Civil War Dresses for Every-Day Wear
The purpose of this article is to help those who want to make sure that their Civil War wardrobe is historically accurate, or are interested in the Civil War time period and would like to know more about its fashions. The majority of dresses from the Civil War, although varying in their particulars, hold true to certain guidelines.
Skirts were very full so as to accommodate a crinoline or hoop skirt, and were usually knife pleated or gauged, (hand-gathered in a time consuming manner), into the waistband.
Shoulders on bodices were gracefully dropped so that the top of the sleeve sat on the upper arm. Sleeves were wide, often peaking in width at the elbow, so as to make the waist appear smaller.
The bodice was lined and very form-fitting. The bottom of the bodice sat a little above the natural waist and was generally either straight or pointed to the front. The back of the bodice was made in three pieces - a center back and two side backs. These met in elegant curves and formed a kind of "V" design. The shoulder seams sat far back on the shoulder. The front of the bodice fastened with hooks-and-eyes or buttons. Necklines were made in a high, circular, jewel style, and were worn with white collars.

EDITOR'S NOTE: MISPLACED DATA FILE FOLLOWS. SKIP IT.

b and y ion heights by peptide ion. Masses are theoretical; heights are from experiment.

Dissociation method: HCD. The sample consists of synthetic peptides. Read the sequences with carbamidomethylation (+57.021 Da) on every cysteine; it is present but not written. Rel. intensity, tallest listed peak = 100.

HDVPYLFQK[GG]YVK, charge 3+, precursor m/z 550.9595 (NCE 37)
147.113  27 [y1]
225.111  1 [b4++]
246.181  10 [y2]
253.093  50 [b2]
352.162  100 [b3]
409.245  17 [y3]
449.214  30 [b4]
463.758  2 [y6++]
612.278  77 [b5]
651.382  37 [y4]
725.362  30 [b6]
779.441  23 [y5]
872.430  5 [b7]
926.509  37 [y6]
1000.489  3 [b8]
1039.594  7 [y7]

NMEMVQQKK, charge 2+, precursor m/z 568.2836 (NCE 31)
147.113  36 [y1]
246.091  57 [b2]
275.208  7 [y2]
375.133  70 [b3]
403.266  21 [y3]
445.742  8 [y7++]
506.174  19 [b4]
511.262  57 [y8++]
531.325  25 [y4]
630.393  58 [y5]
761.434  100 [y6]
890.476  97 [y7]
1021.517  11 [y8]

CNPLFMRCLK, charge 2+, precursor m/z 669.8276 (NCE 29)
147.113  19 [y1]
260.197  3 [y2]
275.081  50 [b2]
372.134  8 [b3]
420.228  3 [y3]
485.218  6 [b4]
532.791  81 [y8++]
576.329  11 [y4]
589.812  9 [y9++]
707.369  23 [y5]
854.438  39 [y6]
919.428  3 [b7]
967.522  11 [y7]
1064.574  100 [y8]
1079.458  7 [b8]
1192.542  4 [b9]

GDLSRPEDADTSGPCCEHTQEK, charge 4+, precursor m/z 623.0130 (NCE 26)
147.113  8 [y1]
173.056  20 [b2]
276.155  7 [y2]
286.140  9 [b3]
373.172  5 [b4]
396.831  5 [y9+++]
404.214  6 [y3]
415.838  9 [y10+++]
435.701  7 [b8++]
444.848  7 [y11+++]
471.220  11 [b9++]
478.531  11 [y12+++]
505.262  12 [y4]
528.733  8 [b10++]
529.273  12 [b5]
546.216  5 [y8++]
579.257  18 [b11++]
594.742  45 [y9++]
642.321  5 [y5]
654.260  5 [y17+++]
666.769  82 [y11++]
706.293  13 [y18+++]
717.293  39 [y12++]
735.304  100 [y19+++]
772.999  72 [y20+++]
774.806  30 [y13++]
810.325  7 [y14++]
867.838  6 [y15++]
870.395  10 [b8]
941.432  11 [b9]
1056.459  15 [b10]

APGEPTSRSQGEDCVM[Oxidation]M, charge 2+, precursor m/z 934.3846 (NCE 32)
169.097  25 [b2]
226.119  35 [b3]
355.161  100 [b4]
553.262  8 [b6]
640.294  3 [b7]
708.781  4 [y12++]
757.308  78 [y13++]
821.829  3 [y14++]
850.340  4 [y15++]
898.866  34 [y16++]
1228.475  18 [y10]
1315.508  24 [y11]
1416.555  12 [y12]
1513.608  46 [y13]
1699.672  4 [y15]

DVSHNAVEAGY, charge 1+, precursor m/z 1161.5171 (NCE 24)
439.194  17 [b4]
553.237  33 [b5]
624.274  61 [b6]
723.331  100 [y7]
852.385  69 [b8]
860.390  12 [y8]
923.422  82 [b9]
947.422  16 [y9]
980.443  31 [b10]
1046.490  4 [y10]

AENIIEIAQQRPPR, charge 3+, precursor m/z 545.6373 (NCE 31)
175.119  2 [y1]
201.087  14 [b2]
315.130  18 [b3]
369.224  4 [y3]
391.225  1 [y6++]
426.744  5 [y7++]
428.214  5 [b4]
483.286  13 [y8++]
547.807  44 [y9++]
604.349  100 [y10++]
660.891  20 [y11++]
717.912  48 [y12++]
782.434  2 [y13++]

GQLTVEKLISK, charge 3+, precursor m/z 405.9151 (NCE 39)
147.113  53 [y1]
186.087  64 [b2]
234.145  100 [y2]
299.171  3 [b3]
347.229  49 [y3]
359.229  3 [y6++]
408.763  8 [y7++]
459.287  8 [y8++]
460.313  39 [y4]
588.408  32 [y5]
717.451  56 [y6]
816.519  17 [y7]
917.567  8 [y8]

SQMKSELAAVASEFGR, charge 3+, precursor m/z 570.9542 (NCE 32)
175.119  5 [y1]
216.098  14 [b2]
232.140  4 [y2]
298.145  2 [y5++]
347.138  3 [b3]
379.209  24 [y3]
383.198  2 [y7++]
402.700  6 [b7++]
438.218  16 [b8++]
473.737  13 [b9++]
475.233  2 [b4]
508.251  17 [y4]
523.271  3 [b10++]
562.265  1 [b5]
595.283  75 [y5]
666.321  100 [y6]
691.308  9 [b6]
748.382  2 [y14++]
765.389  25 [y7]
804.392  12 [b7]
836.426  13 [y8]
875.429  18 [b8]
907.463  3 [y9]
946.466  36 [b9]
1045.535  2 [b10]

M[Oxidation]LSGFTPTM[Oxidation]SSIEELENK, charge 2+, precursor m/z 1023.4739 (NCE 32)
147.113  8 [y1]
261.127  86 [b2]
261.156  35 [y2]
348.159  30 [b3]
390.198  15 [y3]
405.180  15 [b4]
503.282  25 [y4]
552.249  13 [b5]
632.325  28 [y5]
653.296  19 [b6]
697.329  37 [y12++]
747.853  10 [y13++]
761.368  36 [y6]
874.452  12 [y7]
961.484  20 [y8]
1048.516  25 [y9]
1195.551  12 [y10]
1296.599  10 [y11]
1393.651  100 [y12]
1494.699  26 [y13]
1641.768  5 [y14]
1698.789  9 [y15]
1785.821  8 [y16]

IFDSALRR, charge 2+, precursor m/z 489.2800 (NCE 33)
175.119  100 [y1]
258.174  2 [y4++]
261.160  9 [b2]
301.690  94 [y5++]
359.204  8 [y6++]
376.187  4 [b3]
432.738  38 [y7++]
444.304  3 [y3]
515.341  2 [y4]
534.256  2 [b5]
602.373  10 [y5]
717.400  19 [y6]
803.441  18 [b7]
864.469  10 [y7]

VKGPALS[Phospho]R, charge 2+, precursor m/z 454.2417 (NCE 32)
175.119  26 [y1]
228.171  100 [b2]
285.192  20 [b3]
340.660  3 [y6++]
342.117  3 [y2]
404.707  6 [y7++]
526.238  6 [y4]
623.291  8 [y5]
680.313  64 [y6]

If you wish your dress to look period correct you will need a corset; undergarments do make a difference.
Coat sleeves (to the right) were very popular in the Civil War era. These were made in two pieces which were curved on both sides so as to follow the bent of the arm. They were gathered into a cuff or left open.
Pagoda sleeves (see picture at top) were tapered; they were narrower at the top and wider at the bottom, which ended before the wrist and were left open. They were worn with full under-sleeves.
Bishop sleeves (see picture below) were made of one piece and gathered into the armhole at the top and the cuffs at the bottom.
A side note:
A Further Side Note:
For further research see:
Fanny & Vera's Helpful Hints for Civil War Reenactors.Gotham Pattern's Woman's Clothing